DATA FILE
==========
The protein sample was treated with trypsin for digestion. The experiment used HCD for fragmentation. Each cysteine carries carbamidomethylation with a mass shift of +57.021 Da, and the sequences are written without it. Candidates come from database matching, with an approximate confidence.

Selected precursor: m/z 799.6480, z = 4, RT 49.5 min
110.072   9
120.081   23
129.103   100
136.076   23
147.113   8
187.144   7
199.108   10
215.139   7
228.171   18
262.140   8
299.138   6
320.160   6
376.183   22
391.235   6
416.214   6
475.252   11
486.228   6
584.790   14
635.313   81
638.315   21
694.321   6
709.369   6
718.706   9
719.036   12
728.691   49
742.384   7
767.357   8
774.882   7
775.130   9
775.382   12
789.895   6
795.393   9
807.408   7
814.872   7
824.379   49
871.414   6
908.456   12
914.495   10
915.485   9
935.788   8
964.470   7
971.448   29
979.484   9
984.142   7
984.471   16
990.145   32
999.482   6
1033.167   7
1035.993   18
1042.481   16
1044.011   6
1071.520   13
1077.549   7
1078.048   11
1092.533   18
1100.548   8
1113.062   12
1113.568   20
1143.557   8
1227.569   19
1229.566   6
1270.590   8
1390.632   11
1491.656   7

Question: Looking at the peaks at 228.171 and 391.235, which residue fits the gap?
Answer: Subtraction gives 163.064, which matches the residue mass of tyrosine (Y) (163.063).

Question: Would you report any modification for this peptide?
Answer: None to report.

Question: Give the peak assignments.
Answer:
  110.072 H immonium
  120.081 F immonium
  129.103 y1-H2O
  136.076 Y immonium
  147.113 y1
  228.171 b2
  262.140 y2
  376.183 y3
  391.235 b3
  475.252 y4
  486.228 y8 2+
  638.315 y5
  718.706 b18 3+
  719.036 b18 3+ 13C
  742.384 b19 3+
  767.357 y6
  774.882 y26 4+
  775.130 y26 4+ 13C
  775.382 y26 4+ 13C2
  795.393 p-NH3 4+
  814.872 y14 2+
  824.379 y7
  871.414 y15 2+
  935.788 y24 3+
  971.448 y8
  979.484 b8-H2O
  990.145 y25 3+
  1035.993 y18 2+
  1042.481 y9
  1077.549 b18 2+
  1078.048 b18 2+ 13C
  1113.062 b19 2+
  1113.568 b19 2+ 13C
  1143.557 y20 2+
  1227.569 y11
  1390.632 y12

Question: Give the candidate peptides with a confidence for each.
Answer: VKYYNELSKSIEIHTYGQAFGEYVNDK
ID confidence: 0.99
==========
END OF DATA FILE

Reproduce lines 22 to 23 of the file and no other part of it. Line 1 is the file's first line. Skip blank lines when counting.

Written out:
638.315   21
694.321   6